Filipinos will go to polls in May to vote in the countries mid-term national elections. People will be voting for senators right down to municipal councilors.
And watching the campaign advertisements on TV… you hear very few new surnames names and many familiar ones.
Brothers, wives, uncles, children - Philippine politics is dominated by political dynasties. And even if one of them is very publicly deposed, they're not out of power for very long.
A rare excepetion is 37-year-old old Luis Marcaida, who is running for vice mayor of Puerto Princesa City.
He has been building his political career for years, starting as a leader in a youth federation called Sangguniang Kabataan.
“Until now I have not been into private life,” he says. “I have been an SK chairman for 10 years, barangay chairman for 5 years, from 2004-2007 and from 2007 until now I am a member of the Sangguniang Panlungsod of Puerto Princesa. Since that time I have been in public life.”
He doesn’t have relatives in politics and has no personal funds to pay for his campaign. And he’s up against the nephew of the incumbent mayor.
“There are advantages of being young,” Luis says confidently.
“During campaign period you can campaign for a longer period of time. You can introduce fresh ideas. And of course physically you’re strong. There are also qualifications for an individual to become a leader.”
“One of these is you have a heart to serve. Another is you have the true intention to serve and the last is your physical capacity to perform your functions.”
According to a recent survey conducted by the Asian Institute of Management in Manila, political dynasties reign in the Philippines. These dynasties have tight grip on power and continue to monopolize national and local positions.
With this trend, young people who do not have their families’ name, money, influence and power have little chance of entering politics.
“For now, he or she would not have a chance,” says Gerthie Mayo-Anda, lawyer and leader of the Palawan NGO Network.
“It sounds probably pessimistic but I am being pragmatic in the context of our traditional politics in the Philippines and Palawan. I think what needs to be done by him or her is to really build a constituency. That means that say I am 20 years old now and I want to run for governor or mayor for the next 12 years, I think you need to build a base.”
And that’s just what 39-year-old Edilberto Magpayo is doing. He’s banking on the network that he built while working in an environmental NGO.
“One thing I have learned in my NGO work is how to convince people to become part of what we call participatory governance and that we are all part of governance and development,” he says.
“We are guiding our communities that they have a role to play and not just the politicians. I will be a bridge to the communities in order for them to participate in development building.”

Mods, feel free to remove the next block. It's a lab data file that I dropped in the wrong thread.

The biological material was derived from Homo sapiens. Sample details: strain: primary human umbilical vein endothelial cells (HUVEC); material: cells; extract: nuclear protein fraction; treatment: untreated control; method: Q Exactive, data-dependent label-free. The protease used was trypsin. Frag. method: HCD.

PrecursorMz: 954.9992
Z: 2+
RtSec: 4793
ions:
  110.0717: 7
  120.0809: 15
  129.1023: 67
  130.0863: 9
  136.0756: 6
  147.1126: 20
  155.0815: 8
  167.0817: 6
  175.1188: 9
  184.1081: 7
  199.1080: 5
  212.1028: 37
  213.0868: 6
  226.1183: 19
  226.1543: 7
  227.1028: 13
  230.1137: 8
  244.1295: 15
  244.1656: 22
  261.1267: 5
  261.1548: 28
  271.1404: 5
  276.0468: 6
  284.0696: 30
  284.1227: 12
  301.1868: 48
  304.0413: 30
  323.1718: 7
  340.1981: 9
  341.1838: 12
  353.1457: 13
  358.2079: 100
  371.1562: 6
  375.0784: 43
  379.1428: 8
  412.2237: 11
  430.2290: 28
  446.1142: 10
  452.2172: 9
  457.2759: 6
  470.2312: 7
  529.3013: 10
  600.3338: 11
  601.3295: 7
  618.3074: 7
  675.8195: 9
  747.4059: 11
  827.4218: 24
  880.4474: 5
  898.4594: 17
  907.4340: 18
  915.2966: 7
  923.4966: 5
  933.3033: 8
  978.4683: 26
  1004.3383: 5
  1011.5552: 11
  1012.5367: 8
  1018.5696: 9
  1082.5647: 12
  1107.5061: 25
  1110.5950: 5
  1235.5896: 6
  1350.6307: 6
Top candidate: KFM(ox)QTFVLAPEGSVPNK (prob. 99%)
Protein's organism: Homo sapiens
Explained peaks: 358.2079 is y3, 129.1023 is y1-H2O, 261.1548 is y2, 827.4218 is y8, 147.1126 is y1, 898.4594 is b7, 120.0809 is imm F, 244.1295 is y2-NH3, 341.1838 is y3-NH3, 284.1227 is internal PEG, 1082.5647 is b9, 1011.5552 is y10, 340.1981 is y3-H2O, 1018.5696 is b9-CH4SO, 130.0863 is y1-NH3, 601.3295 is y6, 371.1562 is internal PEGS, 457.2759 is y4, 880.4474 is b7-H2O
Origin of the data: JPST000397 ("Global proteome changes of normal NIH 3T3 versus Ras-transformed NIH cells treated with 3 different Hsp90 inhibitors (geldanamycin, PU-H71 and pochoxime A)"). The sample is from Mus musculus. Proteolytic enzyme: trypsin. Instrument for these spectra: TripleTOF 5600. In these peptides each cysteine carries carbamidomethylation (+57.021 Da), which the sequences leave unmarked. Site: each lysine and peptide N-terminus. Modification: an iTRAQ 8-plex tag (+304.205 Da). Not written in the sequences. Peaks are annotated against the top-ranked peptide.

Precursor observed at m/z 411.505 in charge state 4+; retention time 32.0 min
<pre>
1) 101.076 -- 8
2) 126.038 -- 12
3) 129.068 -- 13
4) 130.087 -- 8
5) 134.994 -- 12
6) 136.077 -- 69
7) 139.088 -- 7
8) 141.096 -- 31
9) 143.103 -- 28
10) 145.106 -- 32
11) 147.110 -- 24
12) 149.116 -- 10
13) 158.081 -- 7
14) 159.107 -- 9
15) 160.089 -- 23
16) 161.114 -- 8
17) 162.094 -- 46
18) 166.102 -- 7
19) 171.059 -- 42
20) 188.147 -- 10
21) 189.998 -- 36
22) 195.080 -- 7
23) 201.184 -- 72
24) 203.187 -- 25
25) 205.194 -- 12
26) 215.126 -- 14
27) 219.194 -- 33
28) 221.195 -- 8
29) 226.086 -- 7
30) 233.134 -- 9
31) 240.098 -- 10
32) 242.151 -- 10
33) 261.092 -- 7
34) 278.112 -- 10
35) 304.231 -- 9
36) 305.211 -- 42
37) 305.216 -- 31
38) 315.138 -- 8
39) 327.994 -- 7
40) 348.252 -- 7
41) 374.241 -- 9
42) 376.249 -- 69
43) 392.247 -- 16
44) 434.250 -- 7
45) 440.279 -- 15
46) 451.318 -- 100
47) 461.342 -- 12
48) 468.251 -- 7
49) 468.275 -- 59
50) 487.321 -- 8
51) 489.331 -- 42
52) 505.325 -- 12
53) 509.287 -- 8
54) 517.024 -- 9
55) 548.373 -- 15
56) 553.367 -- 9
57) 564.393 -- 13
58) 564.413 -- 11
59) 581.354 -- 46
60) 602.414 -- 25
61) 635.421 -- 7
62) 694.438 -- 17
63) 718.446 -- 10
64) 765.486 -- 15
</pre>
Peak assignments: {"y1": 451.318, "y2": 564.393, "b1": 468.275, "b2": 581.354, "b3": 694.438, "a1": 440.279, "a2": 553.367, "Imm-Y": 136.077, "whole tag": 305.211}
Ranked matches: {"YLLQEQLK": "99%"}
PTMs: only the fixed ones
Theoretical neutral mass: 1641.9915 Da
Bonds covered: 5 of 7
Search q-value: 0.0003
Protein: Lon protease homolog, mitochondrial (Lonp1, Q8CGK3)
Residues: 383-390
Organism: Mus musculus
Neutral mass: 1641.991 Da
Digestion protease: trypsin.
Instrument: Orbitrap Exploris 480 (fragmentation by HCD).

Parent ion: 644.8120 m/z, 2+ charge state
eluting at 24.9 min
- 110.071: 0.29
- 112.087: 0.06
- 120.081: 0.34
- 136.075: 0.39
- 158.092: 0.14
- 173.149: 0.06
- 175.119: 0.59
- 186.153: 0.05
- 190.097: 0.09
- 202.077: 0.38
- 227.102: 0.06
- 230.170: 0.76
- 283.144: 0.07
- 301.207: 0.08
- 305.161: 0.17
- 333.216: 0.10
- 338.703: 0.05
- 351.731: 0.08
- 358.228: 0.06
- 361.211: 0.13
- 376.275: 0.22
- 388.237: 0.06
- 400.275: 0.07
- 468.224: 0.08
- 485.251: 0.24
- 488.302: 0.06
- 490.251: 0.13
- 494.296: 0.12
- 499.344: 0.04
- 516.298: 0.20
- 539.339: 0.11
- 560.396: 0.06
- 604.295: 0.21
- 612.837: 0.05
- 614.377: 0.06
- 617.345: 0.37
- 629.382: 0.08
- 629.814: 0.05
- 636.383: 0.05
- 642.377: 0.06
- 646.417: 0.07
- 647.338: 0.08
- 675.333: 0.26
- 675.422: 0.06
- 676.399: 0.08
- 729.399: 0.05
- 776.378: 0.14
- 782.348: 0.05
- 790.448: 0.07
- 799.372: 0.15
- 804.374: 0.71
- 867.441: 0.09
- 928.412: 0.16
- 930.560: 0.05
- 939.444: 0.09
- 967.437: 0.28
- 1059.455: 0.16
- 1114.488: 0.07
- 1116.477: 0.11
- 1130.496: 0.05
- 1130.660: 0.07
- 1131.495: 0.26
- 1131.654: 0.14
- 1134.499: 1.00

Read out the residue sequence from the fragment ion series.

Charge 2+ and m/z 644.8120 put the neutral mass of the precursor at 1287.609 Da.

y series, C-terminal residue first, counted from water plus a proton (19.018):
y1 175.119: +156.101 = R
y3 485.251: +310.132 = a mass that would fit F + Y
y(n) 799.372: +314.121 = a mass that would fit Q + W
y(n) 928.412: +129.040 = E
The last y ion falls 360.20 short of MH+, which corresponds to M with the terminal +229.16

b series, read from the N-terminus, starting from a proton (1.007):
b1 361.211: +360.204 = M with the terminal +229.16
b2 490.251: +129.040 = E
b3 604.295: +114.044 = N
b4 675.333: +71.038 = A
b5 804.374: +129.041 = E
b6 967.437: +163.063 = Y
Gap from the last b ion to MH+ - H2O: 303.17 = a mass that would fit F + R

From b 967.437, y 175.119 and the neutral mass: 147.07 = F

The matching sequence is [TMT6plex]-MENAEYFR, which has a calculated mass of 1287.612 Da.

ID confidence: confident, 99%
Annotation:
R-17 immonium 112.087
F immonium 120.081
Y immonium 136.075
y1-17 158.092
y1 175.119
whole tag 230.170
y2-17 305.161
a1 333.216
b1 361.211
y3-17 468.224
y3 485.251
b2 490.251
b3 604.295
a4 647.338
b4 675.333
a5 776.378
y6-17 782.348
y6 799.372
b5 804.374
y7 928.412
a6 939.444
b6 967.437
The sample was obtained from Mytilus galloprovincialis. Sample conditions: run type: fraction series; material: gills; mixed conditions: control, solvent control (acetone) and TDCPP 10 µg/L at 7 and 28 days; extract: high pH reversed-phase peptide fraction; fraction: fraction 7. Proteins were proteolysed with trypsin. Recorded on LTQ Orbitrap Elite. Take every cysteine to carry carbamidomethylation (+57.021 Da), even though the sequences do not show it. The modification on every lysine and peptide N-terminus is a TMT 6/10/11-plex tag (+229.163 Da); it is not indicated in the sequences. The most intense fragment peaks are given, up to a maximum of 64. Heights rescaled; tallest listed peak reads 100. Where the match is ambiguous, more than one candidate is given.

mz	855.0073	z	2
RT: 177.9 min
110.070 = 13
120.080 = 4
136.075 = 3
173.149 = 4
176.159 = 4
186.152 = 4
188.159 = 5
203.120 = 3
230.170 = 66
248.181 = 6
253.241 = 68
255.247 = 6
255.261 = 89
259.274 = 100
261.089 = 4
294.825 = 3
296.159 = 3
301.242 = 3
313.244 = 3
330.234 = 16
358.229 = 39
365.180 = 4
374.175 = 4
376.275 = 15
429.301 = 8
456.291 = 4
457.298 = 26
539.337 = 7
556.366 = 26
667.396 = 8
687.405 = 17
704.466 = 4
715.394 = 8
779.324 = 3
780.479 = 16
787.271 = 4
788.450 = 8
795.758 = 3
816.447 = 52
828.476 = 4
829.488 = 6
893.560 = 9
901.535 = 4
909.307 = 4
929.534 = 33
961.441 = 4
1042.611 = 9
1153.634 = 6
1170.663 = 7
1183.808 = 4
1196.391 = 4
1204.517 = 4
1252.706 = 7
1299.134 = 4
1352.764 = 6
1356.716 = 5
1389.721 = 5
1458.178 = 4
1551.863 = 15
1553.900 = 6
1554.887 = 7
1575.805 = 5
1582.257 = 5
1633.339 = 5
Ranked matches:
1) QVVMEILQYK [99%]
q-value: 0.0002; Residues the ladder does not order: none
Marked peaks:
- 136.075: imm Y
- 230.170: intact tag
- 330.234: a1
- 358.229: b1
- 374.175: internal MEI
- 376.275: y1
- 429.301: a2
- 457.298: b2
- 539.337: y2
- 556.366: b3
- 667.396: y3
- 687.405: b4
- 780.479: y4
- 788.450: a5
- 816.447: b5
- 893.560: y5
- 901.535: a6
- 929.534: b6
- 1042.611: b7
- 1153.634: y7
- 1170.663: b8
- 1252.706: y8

But he admits that running independently makes campaigning more difficult and costly.
“I am a newbie in politics but I serve with all my heart because that’s what I have learned from the NGO where I worked. Even if you have a small budget for projects, you give your heart to it and you make sure that these projects benefit small communities.”
But there are many young candidates who are hoping their family’s legacy will win them votes.
Mathew Mendoza wants to fulfill his long-held dream to be in politics like his grandfather who was the first governor of Palawan.
“When it comes to me, they would say, he’s is good, he has a good family background since his father, grandfather or uncle did well in politics. You get extra points if your family has done something good while they’re in politics.”
He wanted to enter politics right after college but it was cut short when he became a model and an actor.
“If I were not someone with a famous family name in the city, but I have reached this stage as an actor, I think people will still believe in me.”
“I think everyone has a chance if people see your perseverance, you’re taking care of your family’s name and legacy, you know how to deal with people, for sure you will get the chance,” Matthew adds.
However Lawyer Gerthie Mayo-Anda sees it differently. She argues political dynasties are bad for democracy.
“You want people from different sectors with different perspectives being able to engage with the local communities, with the voters,” she explains. “To me it’s a cause for concern if that trend becomes stronger in next few years.”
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